So far I’ve mentioned what I don’t like to see in a mystery story, but what exactly goes into making a good mystery? Here are my ideas for a fun, exciting mystery:
In the end, the mystery has to make sense. As part of this, the characters have to be consistent, the timeline should be linear, and all relevant information must have been presented. When the detective explains at the end how he figured it out, the reader should feel a little surprised that they weren’t able to figure it out too. After all, the solution should make sense.
- Red Herrings
Of course, one of the reasons the reader didn’t figure it out is by the liberal use of red herrings. This is where the author gives great literary weight to inconsequential things but pays only a passing glance to relevant, important information. Agatha Christie is great at hiding the obvious amongst a plethora of random facts. In almost all of her mysteries the most obvious solution is the correct one — the husband kills the wife, the wife kills the husband, etc. In fact, these people are almost always suspected in some way or other before initially being exonerated. She confuses the issue with so many false (but plausible) trails that everyone gets taken in. In fact, if someone is serious about writing a mystery, even one without murder, I would recommend reading Christie’s The Mysterious Affair at Styles and The Murder of Roger Ackroyd. Quite a bit can be learned about mystery plotting by studying these books.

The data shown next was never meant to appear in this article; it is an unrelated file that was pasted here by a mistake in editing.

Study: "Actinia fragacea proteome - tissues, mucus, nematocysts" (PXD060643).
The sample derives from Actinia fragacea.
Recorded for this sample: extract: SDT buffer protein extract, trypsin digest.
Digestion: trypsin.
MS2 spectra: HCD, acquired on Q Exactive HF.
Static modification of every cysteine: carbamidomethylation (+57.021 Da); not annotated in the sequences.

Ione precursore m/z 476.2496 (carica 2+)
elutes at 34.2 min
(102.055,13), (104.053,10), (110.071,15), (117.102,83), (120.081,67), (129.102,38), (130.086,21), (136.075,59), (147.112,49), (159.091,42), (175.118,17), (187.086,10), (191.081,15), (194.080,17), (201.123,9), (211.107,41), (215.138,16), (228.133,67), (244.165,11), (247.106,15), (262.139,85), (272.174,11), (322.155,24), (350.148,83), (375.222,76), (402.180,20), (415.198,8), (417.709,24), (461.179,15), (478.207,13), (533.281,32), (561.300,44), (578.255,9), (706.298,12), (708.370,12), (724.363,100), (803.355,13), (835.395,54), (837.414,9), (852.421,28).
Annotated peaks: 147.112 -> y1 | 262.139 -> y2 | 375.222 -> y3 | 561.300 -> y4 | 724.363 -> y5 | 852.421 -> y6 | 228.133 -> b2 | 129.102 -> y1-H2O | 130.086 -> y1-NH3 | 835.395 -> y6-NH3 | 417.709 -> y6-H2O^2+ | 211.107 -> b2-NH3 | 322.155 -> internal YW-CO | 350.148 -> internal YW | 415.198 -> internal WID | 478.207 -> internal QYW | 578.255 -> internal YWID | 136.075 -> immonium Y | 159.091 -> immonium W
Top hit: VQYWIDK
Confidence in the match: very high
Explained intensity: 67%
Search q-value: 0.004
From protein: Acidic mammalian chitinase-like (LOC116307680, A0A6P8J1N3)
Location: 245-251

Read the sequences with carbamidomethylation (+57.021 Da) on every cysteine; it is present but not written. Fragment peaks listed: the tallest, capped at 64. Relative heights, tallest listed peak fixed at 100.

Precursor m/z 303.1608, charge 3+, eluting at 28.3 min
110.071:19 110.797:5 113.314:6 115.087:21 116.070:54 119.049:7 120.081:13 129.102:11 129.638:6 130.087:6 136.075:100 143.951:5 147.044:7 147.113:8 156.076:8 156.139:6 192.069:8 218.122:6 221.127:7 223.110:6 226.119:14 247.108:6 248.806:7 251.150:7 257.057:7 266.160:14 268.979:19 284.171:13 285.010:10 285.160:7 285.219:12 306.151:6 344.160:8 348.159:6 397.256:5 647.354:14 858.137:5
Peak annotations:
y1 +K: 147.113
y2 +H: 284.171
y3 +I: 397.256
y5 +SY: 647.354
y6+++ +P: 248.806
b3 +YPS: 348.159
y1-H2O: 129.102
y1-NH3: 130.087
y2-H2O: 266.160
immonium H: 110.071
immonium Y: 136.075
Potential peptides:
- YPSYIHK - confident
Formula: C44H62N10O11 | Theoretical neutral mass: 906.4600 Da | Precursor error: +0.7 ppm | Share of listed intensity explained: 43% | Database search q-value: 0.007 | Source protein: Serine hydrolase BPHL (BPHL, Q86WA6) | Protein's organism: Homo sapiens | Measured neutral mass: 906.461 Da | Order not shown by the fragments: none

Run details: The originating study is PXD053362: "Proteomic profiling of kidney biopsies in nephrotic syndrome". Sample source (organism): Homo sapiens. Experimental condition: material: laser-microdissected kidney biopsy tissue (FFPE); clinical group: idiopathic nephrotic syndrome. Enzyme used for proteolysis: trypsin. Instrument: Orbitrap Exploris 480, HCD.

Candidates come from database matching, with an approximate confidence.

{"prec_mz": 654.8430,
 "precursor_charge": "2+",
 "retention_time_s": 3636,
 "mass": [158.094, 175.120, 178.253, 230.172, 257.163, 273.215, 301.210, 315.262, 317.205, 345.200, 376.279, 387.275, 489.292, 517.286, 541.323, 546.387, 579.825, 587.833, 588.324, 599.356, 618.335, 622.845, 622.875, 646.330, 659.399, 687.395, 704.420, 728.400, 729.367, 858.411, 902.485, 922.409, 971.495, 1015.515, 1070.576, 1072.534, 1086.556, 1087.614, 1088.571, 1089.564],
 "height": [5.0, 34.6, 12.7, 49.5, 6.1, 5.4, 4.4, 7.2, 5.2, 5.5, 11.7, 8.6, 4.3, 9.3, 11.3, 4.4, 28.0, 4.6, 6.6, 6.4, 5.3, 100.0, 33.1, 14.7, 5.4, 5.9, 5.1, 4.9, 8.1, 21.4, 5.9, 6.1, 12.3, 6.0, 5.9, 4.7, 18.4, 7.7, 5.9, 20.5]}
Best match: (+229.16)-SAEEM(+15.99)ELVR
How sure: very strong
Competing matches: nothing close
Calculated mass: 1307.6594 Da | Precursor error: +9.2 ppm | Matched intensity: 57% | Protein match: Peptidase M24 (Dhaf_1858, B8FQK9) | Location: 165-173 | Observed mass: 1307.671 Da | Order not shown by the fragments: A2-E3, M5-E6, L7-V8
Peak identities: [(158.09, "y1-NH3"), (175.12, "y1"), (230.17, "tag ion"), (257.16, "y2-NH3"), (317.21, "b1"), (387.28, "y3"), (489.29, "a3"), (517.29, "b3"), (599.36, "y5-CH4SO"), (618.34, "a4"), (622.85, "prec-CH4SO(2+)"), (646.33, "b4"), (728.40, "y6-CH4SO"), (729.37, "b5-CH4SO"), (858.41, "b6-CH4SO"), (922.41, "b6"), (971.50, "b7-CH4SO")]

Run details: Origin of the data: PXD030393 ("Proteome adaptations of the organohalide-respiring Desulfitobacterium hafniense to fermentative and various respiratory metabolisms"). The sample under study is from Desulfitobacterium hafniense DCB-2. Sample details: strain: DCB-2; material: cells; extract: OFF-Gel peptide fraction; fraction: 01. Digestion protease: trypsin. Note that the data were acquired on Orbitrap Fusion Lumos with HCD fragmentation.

- Protagonist Solves the Mystery Him/Herself
This is the problem I come across the most when reading mystery manuscripts. The piece will be proceeding in a normal mystery fashion and then instead of the kid solving the mystery, a helpful (normally adult) person steps in and explains it all. This is the big difference between Harry Potter 1 & 2 and Harry Potter 3-7. In the first 2, Harry and friends figure everything out on there own each time. They discover what’s being hidden in Hogwarts or the location of the Chamber of Secrets and the type of beast within all by themselves. In the rest of the books, Dumbledore tells Harry everything. This doesn’t make them bad books but it just makes them mysterious instead of actual mysteries.
Those are some of the things that I think make a great mystery. What do you think makes one? Join the discussion at Get Me Out of the Slushpile!
May be excerpted and duplicated for educational purposes.